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Economic and Social Council


E/C.12/2005/SR.4723 November 2005

Original: ENGLISH


Thirty-fifth session


Held at the Palais Wilson, Geneva,

on Thursday, 17 November 2005, at 4 p.m.

Chairperson: Ms. BONOAN-DANDAN



Discussion with the United Nations High Commissioner For Human Rights on her Plan of Action

The meeting was called to order at 4.05 p.m.


Discussion with the United Nations High Commissioner For Human Rights on her Plan of Action

Ms. ARBOUR (United Nations High Commissioner for Human Rights) said that she hoped that the comments that she had made publicly since taking office had demonstrated the level of her commitment to economic, social and cultural rights. A vigilant and proactive approach was vital in order to prevent those rights from being neglected, given that human rights crises relating to civil and political rights tended to dominate the agenda of the United Nations and attract greater media attention.

The initiative to examine the feasibility of moving towards a unified treaty body system was anchored in the broader reform initiatives set out in the Secretary-General’s report entitled “In larger freedom: towards development, security and human rights for all” (A/59/2005), which had invited all sectors of the United Nations to consider whether the existing structures and mechanisms continued to be well suited in the context of the changing system. It was in that context that her Office had published its Plan of Action.

The reforms process should not detract from other, more targeted reform initiatives but should be viewed as an opportunity to consider in a profound and substantial manner whether the human rights treaty body system was all that it should be. The goal of the reforms was not to achieve cost savings, but to ensure optimum protection for rights-holders. The hypothesis that a centralized system might generate greater visibility and authority was a legitimate one, and deserved careful consideration. However, it was important for due account to be taken of the potential for a loss of specificity or of the expertise gleaned from years of accumulated experience. Any reform proposal must take into account the increase both in the overall number of human rights treaty monitoring bodies, and in the number of activities undertaken by each of those bodies. Other factors to be taken into account included the lack of capacity for follow-up, and the disturbing backlogs that some bodies faced. A unified treaty body would be less complex, more streamlined, and better known, and would act as one main door, behind which capacity for the necessary level of expertise would perhaps need to be maintained by means of separate chambers. A unified treaty body would also need to have the capacity to engage in new tasks, such as follow-up or fact-finding missions.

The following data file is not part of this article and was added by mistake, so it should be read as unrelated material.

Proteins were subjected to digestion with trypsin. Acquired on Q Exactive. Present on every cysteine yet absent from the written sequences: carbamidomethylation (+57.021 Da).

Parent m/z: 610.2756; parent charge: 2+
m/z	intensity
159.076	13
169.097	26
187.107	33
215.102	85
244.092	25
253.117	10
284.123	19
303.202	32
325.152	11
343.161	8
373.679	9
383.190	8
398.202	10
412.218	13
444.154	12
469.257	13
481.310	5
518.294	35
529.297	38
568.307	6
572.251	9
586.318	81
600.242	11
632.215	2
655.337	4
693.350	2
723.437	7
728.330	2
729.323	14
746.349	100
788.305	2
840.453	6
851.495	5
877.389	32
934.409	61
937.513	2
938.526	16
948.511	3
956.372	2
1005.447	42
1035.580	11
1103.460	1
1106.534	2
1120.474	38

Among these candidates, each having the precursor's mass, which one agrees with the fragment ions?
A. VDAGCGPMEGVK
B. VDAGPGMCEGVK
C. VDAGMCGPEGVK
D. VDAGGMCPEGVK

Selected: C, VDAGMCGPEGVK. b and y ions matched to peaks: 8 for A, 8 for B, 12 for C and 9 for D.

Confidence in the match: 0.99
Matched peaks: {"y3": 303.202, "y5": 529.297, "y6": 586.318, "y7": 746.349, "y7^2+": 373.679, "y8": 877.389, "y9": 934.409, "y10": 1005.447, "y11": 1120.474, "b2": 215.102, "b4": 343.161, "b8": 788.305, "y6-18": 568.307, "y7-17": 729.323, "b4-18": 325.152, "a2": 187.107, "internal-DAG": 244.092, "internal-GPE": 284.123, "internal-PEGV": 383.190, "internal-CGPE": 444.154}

Superficial analysis of the issue was therefore not appropriate. Online consultations were under way in order to ensure the broadest possible input. On the basis of those consultations, and of those held with the treaty monitoring bodies and other actors, a concept paper would be produced by her Office that would describe what a standing unified treaty body might look like. The consultation process would continue and would be refined in the run up to an intergovernmental conference to examine the options in detail, in autumn 2006. The input of the existing treaty body system would be vital in determining the best way to proceed. She urged the members of the Committee to engage in the discussions on reform, which they should view as an exercise intended to explore whether the international human rights monitoring system, of which they were a part, was as good as it should be.

The CHAIRPERSON said that the Committee was anxious not to lose what it had achieved thus far. Aside from its primary work of reviewing State party reports and engaging in constructive dialogue with State party delegations, the Committee also adopted general comments and statements regarding major global developments that had an impact on the implementation of States parties’ obligations. One such statement had been instrumental in securing the inclusion of the reference to examination of optional protocols to the Covenant on Economic, Social and Cultural Rights in the Vienna Declaration and Programme of Action. The Committee had been the first of the treaty bodies to formally open its doors to non-governmental organizations (NGOs), and was the only treaty monitoring body to have adopted an official document on NGO participation in its work.

The Committee worked closely with the specialized agencies of the United Nations system, in particular the International Labour Organization, the Food and Agriculture Organization, the World Health Organization and the United Nations Educational, Scientific and Cultural Organization. It was a disappointment for the Committee that the United Nations Development Programme, which had previously been closely involved in the work of the Committee, was no longer a major partner. The members of the Committee relied heavily in that regard on the secretariat staff of the Office of the High Commissioner for Human Rights, without whom it would be impossible for the Committee to maintain contact with the specialized agencies. The Committee had also embarked on, but been forced by a lack of resources to abandon, cooperation with the Bretton Woods institutions.

The day of general discussion held on globalization and its impact on the enjoyment of economic and social rights had demonstrated to the Committee the importance of reaching out not only to States parties, but also to the academic community.